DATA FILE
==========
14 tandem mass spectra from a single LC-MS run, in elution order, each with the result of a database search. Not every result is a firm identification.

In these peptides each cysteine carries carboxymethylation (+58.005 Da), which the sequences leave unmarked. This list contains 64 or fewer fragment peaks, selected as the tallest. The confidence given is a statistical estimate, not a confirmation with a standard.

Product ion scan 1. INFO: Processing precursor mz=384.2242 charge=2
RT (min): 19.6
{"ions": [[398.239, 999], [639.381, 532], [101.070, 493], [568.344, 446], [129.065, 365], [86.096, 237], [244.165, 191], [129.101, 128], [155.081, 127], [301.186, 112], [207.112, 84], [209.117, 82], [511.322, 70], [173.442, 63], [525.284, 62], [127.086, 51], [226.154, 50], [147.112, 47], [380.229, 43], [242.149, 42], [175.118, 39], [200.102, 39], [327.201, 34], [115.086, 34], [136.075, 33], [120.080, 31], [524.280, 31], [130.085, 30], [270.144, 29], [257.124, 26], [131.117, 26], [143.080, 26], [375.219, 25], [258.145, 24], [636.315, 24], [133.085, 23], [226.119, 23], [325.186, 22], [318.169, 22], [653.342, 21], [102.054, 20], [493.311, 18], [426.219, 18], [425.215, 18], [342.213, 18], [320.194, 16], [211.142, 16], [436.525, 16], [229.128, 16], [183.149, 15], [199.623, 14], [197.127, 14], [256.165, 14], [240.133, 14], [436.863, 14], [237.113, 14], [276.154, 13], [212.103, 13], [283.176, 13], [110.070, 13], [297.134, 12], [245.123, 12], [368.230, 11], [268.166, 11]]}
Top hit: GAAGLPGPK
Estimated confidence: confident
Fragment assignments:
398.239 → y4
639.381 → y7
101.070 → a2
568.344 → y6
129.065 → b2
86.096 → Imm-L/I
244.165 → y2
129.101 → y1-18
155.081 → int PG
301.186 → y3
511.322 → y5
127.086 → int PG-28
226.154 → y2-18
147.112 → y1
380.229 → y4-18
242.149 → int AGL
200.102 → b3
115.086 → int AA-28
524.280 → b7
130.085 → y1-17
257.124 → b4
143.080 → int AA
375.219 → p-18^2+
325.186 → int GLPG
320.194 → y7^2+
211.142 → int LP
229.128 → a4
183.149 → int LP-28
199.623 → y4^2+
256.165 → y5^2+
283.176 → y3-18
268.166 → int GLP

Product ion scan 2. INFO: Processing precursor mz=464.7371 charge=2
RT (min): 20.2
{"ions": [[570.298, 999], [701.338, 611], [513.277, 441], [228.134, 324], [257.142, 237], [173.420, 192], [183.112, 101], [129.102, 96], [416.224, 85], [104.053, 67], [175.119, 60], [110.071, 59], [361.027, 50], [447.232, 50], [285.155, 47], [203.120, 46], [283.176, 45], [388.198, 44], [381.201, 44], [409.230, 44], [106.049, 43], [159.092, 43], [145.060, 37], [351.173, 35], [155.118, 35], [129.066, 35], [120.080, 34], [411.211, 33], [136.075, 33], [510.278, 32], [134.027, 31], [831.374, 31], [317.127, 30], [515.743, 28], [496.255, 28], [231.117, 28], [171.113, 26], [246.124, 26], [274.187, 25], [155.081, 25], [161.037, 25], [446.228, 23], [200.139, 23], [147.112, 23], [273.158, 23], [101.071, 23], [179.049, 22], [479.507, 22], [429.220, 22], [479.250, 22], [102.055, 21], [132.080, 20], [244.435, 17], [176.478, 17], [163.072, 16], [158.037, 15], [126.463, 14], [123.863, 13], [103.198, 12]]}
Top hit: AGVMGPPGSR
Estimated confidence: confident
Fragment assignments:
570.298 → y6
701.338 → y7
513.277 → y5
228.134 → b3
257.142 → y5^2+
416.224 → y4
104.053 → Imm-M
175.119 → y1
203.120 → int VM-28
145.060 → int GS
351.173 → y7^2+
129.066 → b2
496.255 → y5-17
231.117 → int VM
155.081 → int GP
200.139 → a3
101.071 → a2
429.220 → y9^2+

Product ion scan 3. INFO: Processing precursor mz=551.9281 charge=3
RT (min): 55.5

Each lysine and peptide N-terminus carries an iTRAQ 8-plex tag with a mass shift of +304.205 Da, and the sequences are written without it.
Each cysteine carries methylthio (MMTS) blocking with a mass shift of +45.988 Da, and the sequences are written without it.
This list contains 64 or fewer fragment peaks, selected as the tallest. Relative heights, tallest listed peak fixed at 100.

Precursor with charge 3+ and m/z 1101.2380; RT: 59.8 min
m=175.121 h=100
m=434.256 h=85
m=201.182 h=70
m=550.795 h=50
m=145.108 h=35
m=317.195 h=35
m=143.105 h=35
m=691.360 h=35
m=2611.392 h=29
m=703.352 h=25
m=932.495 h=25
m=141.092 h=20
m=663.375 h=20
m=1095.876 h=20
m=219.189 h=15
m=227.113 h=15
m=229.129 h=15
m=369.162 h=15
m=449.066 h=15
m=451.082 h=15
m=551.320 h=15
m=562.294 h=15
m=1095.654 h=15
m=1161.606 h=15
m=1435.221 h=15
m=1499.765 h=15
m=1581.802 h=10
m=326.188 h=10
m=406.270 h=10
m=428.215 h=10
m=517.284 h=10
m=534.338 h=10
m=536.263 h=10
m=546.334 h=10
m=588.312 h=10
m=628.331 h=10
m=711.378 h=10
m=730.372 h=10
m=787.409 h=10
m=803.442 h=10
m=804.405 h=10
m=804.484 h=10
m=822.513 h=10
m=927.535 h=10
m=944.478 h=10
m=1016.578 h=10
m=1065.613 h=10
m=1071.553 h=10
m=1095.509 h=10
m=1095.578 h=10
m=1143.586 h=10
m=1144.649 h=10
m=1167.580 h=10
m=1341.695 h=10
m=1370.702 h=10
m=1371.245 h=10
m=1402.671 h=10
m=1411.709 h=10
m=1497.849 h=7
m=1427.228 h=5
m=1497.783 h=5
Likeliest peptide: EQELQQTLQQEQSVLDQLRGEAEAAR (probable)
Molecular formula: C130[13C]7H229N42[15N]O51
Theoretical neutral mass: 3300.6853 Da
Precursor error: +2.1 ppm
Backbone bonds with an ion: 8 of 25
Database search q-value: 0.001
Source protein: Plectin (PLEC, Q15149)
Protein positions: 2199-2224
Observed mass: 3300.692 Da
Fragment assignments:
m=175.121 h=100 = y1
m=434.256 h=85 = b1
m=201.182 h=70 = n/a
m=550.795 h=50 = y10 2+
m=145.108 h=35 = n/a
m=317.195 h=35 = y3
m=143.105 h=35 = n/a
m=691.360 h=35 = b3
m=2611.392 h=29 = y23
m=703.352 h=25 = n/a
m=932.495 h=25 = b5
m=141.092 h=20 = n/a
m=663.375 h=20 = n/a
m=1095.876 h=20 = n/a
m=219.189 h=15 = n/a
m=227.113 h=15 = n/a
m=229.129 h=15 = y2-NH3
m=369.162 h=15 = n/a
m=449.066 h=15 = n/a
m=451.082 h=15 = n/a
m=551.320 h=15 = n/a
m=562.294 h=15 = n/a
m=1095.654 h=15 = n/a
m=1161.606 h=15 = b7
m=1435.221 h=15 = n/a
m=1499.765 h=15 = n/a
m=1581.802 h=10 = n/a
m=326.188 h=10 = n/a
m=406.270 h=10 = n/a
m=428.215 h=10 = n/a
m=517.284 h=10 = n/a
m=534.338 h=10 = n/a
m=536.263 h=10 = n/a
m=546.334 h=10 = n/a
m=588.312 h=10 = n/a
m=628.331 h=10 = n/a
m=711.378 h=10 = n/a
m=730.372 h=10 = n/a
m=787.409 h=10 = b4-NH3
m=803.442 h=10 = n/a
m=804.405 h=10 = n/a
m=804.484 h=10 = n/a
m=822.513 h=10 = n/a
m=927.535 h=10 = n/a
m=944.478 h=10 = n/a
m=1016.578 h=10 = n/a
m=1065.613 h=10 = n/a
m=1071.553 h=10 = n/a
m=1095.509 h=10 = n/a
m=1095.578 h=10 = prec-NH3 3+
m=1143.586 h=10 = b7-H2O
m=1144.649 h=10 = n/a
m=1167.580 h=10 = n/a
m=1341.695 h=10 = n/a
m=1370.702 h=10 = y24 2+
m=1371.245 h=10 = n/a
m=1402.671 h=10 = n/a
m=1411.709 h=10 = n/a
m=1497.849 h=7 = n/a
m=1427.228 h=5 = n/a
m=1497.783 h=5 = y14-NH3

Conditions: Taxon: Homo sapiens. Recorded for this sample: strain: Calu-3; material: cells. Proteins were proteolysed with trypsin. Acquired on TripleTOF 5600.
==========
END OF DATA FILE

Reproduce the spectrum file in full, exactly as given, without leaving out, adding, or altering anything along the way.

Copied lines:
14 tandem mass spectra from a single LC-MS run, in elution order, each with the result of a database search. Not every result is a firm identification.

In these peptides each cysteine carries carboxymethylation (+58.005 Da), which the sequences leave unmarked. This list contains 64 or fewer fragment peaks, selected as the tallest. The confidence given is a statistical estimate, not a confirmation with a standard.

Product ion scan 1. INFO: Processing precursor mz=384.2242 charge=2
RT (min): 19.6
{"ions": [[398.239, 999], [639.381, 532], [101.070, 493], [568.344, 446], [129.065, 365], [86.096, 237], [244.165, 191], [129.101, 128], [155.081, 127], [301.186, 112], [207.112, 84], [209.117, 82], [511.322, 70], [173.442, 63], [525.284, 62], [127.086, 51], [226.154, 50], [147.112, 47], [380.229, 43], [242.149, 42], [175.118, 39], [200.102, 39], [327.201, 34], [115.086, 34], [136.075, 33], [120.080, 31], [524.280, 31], [130.085, 30], [270.144, 29], [257.124, 26], [131.117, 26], [143.080, 26], [375.219, 25], [258.145, 24], [636.315, 24], [133.085, 23], [226.119, 23], [325.186, 22], [318.169, 22], [653.342, 21], [102.054, 20], [493.311, 18], [426.219, 18], [425.215, 18], [342.213, 18], [320.194, 16], [211.142, 16], [436.525, 16], [229.128, 16], [183.149, 15], [199.623, 14], [197.127, 14], [256.165, 14], [240.133, 14], [436.863, 14], [237.113, 14], [276.154, 13], [212.103, 13], [283.176, 13], [110.070, 13], [297.134, 12], [245.123, 12], [368.230, 11], [268.166, 11]]}
Top hit: GAAGLPGPK
Estimated confidence: confident
Fragment assignments:
398.239 → y4
639.381 → y7
101.070 → a2
568.344 → y6
129.065 → b2
86.096 → Imm-L/I
244.165 → y2
129.101 → y1-18
155.081 → int PG
301.186 → y3
511.322 → y5
127.086 → int PG-28
226.154 → y2-18
147.112 → y1
380.229 → y4-18
242.149 → int AGL
200.102 → b3
115.086 → int AA-28
524.280 → b7
130.085 → y1-17
257.124 → b4
143.080 → int AA
375.219 → p-18^2+
325.186 → int GLPG
320.194 → y7^2+
211.142 → int LP
229.128 → a4
183.149 → int LP-28
199.623 → y4^2+
256.165 → y5^2+
283.176 → y3-18
268.166 → int GLP

Product ion scan 2. INFO: Processing precursor mz=464.7371 charge=2
RT (min): 20.2
{"ions": [[570.298, 999], [701.338, 611], [513.277, 441], [228.134, 324], [257.142, 237], [173.420, 192], [183.112, 101], [129.102, 96], [416.224, 85], [104.053, 67], [175.119, 60], [110.071, 59], [361.027, 50], [447.232, 50], [285.155, 47], [203.120, 46], [283.176, 45], [388.198, 44], [381.201, 44], [409.230, 44], [106.049, 43], [159.092, 43], [145.060, 37], [351.173, 35], [155.118, 35], [129.066, 35], [120.080, 34], [411.211, 33], [136.075, 33], [510.278, 32], [134.027, 31], [831.374, 31], [317.127, 30], [515.743, 28], [496.255, 28], [231.117, 28], [171.113, 26], [246.124, 26], [274.187, 25], [155.081, 25], [161.037, 25], [446.228, 23], [200.139, 23], [147.112, 23], [273.158, 23], [101.071, 23], [179.049, 22], [479.507, 22], [429.220, 22], [479.250, 22], [102.055, 21], [132.080, 20], [244.435, 17], [176.478, 17], [163.072, 16], [158.037, 15], [126.463, 14], [123.863, 13], [103.198, 12]]}
Top hit: AGVMGPPGSR
Estimated confidence: confident
Fragment assignments:
570.298 → y6
701.338 → y7
513.277 → y5
228.134 → b3
257.142 → y5^2+
416.224 → y4
104.053 → Imm-M
175.119 → y1
203.120 → int VM-28
145.060 → int GS
351.173 → y7^2+
129.066 → b2
496.255 → y5-17
231.117 → int VM
155.081 → int GP
200.139 → a3
101.071 → a2
429.220 → y9^2+

Product ion scan 3. INFO: Processing precursor mz=551.9281 charge=3
RT (min): 55.5

Each lysine and peptide N-terminus carries an iTRAQ 8-plex tag with a mass shift of +304.205 Da, and the sequences are written without it.
Each cysteine carries methylthio (MMTS) blocking with a mass shift of +45.988 Da, and the sequences are written without it.
This list contains 64 or fewer fragment peaks, selected as the tallest. Relative heights, tallest listed peak fixed at 100.

Precursor with charge 3+ and m/z 1101.2380; RT: 59.8 min
m=175.121 h=100
m=434.256 h=85
m=201.182 h=70
m=550.795 h=50
m=145.108 h=35
m=317.195 h=35
m=143.105 h=35
m=691.360 h=35
m=2611.392 h=29
m=703.352 h=25
m=932.495 h=25
m=141.092 h=20
m=663.375 h=20
m=1095.876 h=20
m=219.189 h=15
m=227.113 h=15
m=229.129 h=15
m=369.162 h=15
m=449.066 h=15
m=451.082 h=15
m=551.320 h=15
m=562.294 h=15
m=1095.654 h=15
m=1161.606 h=15
m=1435.221 h=15
m=1499.765 h=15
m=1581.802 h=10
m=326.188 h=10
m=406.270 h=10
m=428.215 h=10
m=517.284 h=10
m=534.338 h=10
m=536.263 h=10
m=546.334 h=10
m=588.312 h=10
m=628.331 h=10
m=711.378 h=10
m=730.372 h=10
m=787.409 h=10
m=803.442 h=10
m=804.405 h=10
m=804.484 h=10
m=822.513 h=10
m=927.535 h=10
m=944.478 h=10
m=1016.578 h=10
m=1065.613 h=10
m=1071.553 h=10
m=1095.509 h=10
m=1095.578 h=10
m=1143.586 h=10
m=1144.649 h=10
m=1167.580 h=10
m=1341.695 h=10
m=1370.702 h=10
m=1371.245 h=10
m=1402.671 h=10
m=1411.709 h=10
m=1497.849 h=7
m=1427.228 h=5
m=1497.783 h=5
Likeliest peptide: EQELQQTLQQEQSVLDQLRGEAEAAR (probable)
Molecular formula: C130[13C]7H229N42[15N]O51
Theoretical neutral mass: 3300.6853 Da
Precursor error: +2.1 ppm
Backbone bonds with an ion: 8 of 25
Database search q-value: 0.001
Source protein: Plectin (PLEC, Q15149)
Protein positions: 2199-2224
Observed mass: 3300.692 Da
Fragment assignments:
m=175.121 h=100 = y1
m=434.256 h=85 = b1
m=201.182 h=70 = n/a
m=550.795 h=50 = y10 2+
m=145.108 h=35 = n/a
m=317.195 h=35 = y3
m=143.105 h=35 = n/a
m=691.360 h=35 = b3
m=2611.392 h=29 = y23
m=703.352 h=25 = n/a
m=932.495 h=25 = b5
m=141.092 h=20 = n/a
m=663.375 h=20 = n/a
m=1095.876 h=20 = n/a
m=219.189 h=15 = n/a
m=227.113 h=15 = n/a
m=229.129 h=15 = y2-NH3
m=369.162 h=15 = n/a
m=449.066 h=15 = n/a
m=451.082 h=15 = n/a
m=551.320 h=15 = n/a
m=562.294 h=15 = n/a
m=1095.654 h=15 = n/a
m=1161.606 h=15 = b7
m=1435.221 h=15 = n/a
m=1499.765 h=15 = n/a
m=1581.802 h=10 = n/a
m=326.188 h=10 = n/a
m=406.270 h=10 = n/a
m=428.215 h=10 = n/a
m=517.284 h=10 = n/a
m=534.338 h=10 = n/a
m=536.263 h=10 = n/a
m=546.334 h=10 = n/a
m=588.312 h=10 = n/a
m=628.331 h=10 = n/a
m=711.378 h=10 = n/a
m=730.372 h=10 = n/a
m=787.409 h=10 = b4-NH3
m=803.442 h=10 = n/a
m=804.405 h=10 = n/a
m=804.484 h=10 = n/a
m=822.513 h=10 = n/a
m=927.535 h=10 = n/a
m=944.478 h=10 = n/a
m=1016.578 h=10 = n/a
m=1065.613 h=10 = n/a
m=1071.553 h=10 = n/a
m=1095.509 h=10 = n/a
m=1095.578 h=10 = prec-NH3 3+
m=1143.586 h=10 = b7-H2O
m=1144.649 h=10 = n/a
m=1167.580 h=10 = n/a
m=1341.695 h=10 = n/a
m=1370.702 h=10 = y24 2+
m=1371.245 h=10 = n/a
m=1402.671 h=10 = n/a
m=1411.709 h=10 = n/a
m=1497.849 h=7 = n/a
m=1427.228 h=5 = n/a
m=1497.783 h=5 = y14-NH3

Conditions: Taxon: Homo sapiens. Recorded for this sample: strain: Calu-3; material: cells. Proteins were proteolysed with trypsin. Acquired on TripleTOF 5600.